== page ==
Petra Teeuwen

Senior Project Manager at the Healthy Living and Work unit

‘At TNO, you can ride your own wave.’

Petra Teeuwen devotes herself to, in her own words, ‘unusual projects’. “I prefer to get stuck into complex, overarching initiatives that transcend multiple departments and disciplines. Ones such as the digitalisation of labs and large-scale remodelling projects.”

A stroll by the sea

Teeuwen has a background in public administration and organisational sciences. Her experience ranges from sales and marketing to setting up a company for healthy lunches for children. Her journey at TNO began somewhere rather unexpected... on the beach. “The sea, the sand, the surfing... that’s where I get my inspiration. I first came into contact with TNO as I was strolling along the beach. When I was six or maybe seven, I would go walking with my family along the dunes at the Waalsdorpervlakte, near The Hague. The distinctive tower of a TNO building caught my eye. “That’s where I’m going to work when I grow up,” I said to myself. I might not work in that exact building now, but at least I do work at TNO.”

Variety is the spice of life

The organisation is more versatile than she expected. “I knew TNO mainly from its research on working conditions. When I heard that we are also accelerating drug development here with all kinds of technology, I thought 'wow!’ That versatility suits me well; I am really a generalist. From time to time, I want to delve into something completely new. And there’s plenty of that at TNO: from healthcare to digitalisation and from security to sustainability.”

Asking stupid questions

As a project manager, she is involved in projects from start to finish, playing a crucial role in connecting people and ideas. “At TNO, we work in six units. When all these experts put their heads together, they can solve these huge problems. Yet they don’t all speak the same language. That’s where I come in: to bring different disciplines together. And asking the ‘stupid questions’. If you want to work together effectively, you need to know exactly what the other person is saying. Besides, you’re never the only one wondering what something really means. So, you have to have the courage to ask!”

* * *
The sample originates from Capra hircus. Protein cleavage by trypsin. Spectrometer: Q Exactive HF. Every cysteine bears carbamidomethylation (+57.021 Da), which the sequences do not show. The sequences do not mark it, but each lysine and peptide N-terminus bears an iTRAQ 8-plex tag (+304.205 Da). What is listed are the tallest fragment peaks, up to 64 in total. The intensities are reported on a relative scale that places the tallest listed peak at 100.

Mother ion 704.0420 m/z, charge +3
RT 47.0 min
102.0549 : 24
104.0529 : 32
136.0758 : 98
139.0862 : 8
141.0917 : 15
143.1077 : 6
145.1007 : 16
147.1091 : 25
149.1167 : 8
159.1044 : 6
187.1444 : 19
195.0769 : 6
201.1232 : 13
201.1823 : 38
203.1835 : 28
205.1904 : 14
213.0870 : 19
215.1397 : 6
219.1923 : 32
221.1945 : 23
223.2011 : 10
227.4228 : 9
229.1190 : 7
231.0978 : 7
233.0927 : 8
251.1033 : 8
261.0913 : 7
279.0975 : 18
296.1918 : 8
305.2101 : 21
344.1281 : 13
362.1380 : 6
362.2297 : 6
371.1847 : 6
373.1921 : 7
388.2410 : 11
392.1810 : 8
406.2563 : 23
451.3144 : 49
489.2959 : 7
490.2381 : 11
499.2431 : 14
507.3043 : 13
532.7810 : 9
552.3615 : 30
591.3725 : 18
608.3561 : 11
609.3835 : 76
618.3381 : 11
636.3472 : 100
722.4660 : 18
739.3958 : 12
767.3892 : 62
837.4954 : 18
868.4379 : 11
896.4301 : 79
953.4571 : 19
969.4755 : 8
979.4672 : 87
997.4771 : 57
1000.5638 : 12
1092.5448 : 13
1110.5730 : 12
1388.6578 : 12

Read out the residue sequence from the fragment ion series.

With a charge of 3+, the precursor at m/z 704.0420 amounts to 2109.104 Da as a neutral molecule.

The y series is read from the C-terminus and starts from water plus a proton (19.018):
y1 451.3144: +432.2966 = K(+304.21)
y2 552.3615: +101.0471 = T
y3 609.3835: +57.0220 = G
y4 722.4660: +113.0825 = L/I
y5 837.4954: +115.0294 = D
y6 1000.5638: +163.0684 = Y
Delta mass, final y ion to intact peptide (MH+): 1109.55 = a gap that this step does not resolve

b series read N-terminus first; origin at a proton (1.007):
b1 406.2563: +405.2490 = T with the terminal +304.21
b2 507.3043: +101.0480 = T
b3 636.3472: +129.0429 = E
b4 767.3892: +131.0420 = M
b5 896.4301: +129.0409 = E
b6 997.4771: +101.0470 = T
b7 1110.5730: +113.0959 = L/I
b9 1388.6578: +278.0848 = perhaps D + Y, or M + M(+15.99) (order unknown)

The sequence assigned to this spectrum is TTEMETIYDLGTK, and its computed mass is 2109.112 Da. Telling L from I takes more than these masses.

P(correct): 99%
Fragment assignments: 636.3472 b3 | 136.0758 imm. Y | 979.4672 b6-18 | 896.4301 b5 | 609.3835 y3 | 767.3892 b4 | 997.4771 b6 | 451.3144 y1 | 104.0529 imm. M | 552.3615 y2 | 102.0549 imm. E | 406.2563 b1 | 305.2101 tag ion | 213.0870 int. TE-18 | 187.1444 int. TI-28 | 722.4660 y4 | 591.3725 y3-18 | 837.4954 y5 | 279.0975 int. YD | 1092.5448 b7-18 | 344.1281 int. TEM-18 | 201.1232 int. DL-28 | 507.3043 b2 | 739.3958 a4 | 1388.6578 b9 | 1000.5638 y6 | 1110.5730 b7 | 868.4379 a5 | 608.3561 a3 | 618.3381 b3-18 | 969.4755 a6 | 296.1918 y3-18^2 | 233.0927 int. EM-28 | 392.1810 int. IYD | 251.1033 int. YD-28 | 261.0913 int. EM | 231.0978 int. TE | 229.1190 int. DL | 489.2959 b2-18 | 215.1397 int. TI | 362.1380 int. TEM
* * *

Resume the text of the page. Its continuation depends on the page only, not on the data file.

Added value

Health is recurring theme in Teeuwen’s career. “Getting older, I look at things in a more inclusive way, which was inspired by working here. Can we get everyone on board? And how do we ensure that innovations get to where they are needed most? Think of solar panels, which we aren’t seeing on the blocks of flats where they are most needed. Or smartwatches, which are mainly used by people who are already healthy. At TNO, I am really working on something meaningful with added value for society.”

Gender equality

One of the projects that highlights Petra’s passion for inclusivity and social impact is her commitment to gender equality in medical research. This project also began on the beach, when she was listening to a podcast about women’s health. “That’s when I heard for the first time that drugs are being tested on men in their 30s who weigh 70 kg, because women’s hormone levels were proving too complicated for clinical trials. But we are half the world’s population! Shouldn’t we find out more about how these drugs affect women? So, with a small team, we came up with all kinds of proposals for more research on women’s health issues. I think the strength of TNO lies in the fact that we bring and keep different parties together. When it comes gender equality in medical research, all kinds of parties have a piece of the puzzle: gynaecologists and pharmaceuticals, but also employers and occupational health doctors. The trick is to bring the right people and knowledge together.”

At TNO, the first questionnaire has now been released on gender-specific health problems and how they impact work. Take menopause, for example, which women face at some point. Raising that topic at work is not always easy. Teeuwen: “I was quite open about that. My manager then mentioned that, at TNO, we are working with Curilion, the women’s healthcare centre of expertise, where you can go for support as an employee. It’s great to have an employer that is so thoughtful. But at the same time, we’re not there yet. There are also departments where these things are more difficult to discuss. That is precisely what we are looking into now.”

Eventually, Teeuwen’s team hopes to build on this research with partners as well. “But we are unique in that we have an opportunity to start this research at our own organisation. We are trusted to follow through on good ideas and have the freedom to do it the way we want. No wonder I go to work every day with a spring in my step.”

How does Teeuwen envisage the future? “I want our daughters and granddaughters not to have to struggle with a different experience in the workplace just because they are women. So, my advice to them is: embrace being a woman. You don’t have to adapt to reach your potential.”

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